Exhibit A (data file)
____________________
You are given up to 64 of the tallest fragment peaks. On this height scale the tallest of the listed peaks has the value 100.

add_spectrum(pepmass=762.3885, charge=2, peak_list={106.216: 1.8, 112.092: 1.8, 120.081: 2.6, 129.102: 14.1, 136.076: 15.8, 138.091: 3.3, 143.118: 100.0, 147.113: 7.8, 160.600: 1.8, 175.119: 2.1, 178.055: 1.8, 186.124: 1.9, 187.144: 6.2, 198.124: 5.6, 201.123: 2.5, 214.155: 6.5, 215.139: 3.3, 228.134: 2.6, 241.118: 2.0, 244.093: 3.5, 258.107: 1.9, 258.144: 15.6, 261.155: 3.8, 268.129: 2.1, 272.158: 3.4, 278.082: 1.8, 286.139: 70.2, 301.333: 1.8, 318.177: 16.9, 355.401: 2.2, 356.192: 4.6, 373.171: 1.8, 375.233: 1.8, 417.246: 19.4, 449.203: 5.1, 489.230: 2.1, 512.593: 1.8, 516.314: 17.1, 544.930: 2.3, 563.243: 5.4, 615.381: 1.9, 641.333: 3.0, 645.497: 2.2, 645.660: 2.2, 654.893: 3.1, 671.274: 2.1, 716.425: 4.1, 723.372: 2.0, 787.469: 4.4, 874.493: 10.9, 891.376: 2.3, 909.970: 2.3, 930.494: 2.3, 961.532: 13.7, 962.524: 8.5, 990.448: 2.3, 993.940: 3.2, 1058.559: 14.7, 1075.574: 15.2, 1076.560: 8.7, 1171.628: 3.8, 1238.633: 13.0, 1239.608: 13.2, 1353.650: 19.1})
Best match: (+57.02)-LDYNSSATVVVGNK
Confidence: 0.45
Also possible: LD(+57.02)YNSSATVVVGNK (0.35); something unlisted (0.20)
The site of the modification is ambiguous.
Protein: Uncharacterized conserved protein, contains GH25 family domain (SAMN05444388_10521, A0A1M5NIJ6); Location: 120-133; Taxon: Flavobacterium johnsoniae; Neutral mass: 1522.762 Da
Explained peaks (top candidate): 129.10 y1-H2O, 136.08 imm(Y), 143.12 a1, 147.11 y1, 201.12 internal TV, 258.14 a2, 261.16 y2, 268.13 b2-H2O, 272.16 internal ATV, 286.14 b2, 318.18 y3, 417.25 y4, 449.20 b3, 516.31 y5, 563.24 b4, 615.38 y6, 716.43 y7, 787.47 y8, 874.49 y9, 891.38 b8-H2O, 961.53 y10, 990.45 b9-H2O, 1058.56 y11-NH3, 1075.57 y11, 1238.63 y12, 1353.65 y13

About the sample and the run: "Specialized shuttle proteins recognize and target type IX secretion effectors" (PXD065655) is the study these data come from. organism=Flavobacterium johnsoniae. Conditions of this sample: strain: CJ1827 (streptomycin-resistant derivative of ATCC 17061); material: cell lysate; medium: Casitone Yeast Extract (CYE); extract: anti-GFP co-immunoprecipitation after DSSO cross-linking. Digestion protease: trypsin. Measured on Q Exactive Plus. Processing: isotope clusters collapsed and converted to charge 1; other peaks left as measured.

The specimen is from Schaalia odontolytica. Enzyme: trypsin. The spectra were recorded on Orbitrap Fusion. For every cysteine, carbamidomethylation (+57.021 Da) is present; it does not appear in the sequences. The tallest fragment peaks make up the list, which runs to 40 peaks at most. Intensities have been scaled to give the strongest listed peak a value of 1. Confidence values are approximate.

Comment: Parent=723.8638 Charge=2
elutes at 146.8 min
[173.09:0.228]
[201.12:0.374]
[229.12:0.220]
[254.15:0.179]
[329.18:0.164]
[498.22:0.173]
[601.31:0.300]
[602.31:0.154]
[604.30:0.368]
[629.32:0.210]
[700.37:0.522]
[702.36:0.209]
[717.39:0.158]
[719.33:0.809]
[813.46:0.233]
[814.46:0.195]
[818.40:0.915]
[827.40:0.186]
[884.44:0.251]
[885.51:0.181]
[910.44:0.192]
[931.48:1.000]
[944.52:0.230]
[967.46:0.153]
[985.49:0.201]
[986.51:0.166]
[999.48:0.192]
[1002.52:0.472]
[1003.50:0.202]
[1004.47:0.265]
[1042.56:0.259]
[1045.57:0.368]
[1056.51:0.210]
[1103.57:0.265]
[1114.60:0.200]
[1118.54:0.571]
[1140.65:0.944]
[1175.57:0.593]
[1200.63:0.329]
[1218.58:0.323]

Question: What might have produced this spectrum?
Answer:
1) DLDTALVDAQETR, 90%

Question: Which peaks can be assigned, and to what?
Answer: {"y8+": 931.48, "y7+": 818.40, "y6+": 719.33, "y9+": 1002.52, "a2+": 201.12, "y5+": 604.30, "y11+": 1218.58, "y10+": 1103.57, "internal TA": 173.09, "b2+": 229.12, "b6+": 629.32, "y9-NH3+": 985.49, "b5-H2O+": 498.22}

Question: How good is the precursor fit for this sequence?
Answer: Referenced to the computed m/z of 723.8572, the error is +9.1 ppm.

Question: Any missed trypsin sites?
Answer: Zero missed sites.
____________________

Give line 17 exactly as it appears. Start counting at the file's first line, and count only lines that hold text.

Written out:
[329.18:0.164]